Rochester Hills man recognized for efforts to save Corvette from extinction
Russ McLean held many different positions in his career at General Motors, but none may be as historically significant as his time in the mid-1990s working on the Corvette team.
With GM in transition, the company had decided to shut down Corvette production to focus on other more popular models.
“They told me to let the car die,” McLean, of Rochester Hills, said. “I wouldn’t do that.”
McLean recognizes the decision to discontinue the iconic sports car was strictly business and intended to strengthen the company financially.
“They weren’t thinking about five years ahead, they were thinking about survival today,” he said.
Bob Bubnis, editor of America’s Sportscar, a publication of the National Corvette Museum, confirmed the company considered ending the Corvette on multiple occasions.
“The people up top were saying ‘let’s let it die,’ ” Bubnis said. “Lots of key people who loved Corvettes kept the program going.
McLean and others worked diligently in the shadows, risking careers and pensions, on what would later become the C5 model Corvette.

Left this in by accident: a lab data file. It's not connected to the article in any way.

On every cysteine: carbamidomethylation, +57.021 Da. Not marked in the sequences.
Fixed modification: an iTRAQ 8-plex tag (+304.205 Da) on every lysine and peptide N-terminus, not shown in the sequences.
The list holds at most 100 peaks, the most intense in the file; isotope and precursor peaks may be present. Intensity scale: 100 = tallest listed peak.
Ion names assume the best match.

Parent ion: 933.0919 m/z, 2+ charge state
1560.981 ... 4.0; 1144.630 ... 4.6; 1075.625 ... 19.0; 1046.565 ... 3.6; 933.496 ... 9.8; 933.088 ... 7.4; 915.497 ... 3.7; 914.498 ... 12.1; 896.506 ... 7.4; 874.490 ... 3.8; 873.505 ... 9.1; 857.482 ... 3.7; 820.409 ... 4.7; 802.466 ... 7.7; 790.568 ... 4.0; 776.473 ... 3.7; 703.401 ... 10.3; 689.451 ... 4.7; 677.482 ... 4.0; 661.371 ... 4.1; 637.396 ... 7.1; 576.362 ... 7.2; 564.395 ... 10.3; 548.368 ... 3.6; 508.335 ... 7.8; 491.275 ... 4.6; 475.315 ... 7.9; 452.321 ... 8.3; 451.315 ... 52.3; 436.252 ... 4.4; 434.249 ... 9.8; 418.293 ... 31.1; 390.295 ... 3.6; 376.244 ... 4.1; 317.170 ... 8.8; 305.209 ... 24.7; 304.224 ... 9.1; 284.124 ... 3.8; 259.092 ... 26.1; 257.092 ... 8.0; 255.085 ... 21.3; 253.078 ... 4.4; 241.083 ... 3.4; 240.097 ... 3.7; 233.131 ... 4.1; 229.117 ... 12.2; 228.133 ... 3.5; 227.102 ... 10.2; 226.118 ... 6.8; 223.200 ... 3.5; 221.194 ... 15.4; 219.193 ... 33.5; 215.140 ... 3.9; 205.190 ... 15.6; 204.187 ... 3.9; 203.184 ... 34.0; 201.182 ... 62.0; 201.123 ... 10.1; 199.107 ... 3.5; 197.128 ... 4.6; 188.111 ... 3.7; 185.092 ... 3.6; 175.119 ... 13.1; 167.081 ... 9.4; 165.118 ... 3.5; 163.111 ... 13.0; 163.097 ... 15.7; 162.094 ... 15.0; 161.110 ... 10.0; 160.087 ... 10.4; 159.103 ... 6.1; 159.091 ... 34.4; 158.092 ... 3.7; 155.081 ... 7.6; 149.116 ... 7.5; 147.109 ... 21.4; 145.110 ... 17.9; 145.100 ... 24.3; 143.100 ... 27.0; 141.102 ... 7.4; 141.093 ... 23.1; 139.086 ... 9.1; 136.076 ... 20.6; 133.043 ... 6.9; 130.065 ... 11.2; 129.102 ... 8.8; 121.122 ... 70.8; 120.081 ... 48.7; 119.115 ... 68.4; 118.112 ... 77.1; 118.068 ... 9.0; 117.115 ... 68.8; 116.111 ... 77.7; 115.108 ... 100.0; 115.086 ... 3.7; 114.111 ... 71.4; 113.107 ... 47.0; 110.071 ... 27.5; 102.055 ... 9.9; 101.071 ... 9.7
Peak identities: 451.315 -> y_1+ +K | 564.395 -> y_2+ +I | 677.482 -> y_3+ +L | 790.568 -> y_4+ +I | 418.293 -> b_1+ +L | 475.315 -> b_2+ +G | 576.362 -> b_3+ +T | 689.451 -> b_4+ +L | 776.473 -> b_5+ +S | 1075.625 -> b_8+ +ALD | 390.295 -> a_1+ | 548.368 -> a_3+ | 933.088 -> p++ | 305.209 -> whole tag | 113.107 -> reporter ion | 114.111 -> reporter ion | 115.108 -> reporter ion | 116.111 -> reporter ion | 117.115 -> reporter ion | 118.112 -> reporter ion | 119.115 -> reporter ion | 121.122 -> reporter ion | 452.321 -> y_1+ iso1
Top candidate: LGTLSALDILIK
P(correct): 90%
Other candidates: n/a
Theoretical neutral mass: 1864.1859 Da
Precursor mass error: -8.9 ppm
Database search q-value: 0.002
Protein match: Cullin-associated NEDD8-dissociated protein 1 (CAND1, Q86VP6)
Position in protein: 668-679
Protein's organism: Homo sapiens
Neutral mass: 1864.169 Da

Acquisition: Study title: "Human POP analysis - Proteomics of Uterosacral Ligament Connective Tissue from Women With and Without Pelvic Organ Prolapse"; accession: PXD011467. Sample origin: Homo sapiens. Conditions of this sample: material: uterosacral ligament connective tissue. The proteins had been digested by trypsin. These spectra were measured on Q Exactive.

“We had to make sure whatever we did didn’t get too much attention,” McLean said, adding the group created new designs and concepts while working around cost cuts.
The group’s clandestine activity is documented in the 1998 book “All Corvettes Are Red.”
Once the plans did see the light of day, they were well received, and the company chose to go forward with the new model, McLean said. The car was released in 1997.
For his effort, McLean is being inducted into the Corvette Museum Hall of Fame in Bowling Green, Kentucky.
“My job was to let the Corvette die, but together we did all we could do to improve the C4 and keep the C5 viable,” he told the museum. “I’m very happy to be representing all of those people in the Corvette Hall of Fame.”
McLean plans to loan personal relics to the museum when he is inducted on Labor Day weekend. He plans to share a 2008 feature story from a Corvette enthusiast magazine and different awards he earned during his career.
Built in 1998, the National Corvette Museum is a 115,000-square-foot showcase featuring more than 80 Corvettes on display.
The museum made headlines last year after a giant sinkhole swallowed several of the cherished cars. It has since been repaired and the museum marked the one-year anniversary of the incident earlier this month.
McLean’s first Corvette, purchased in 1962, was a red 1960 model with a black top. He’s owned three of the model, and his current car is the rare 1958 RPO 684, which was built to be a racecar.
“I would have had more, but I got married in 1963,” he joked. “She enjoys (Corvettes), too, but probably not as much as me.”
McLean and wife, Linda, have twin daughters and have lived in Rochester Hills since 1992.
Hendrick Motorsports owner Rick Hendrick is also among the class of three inductees.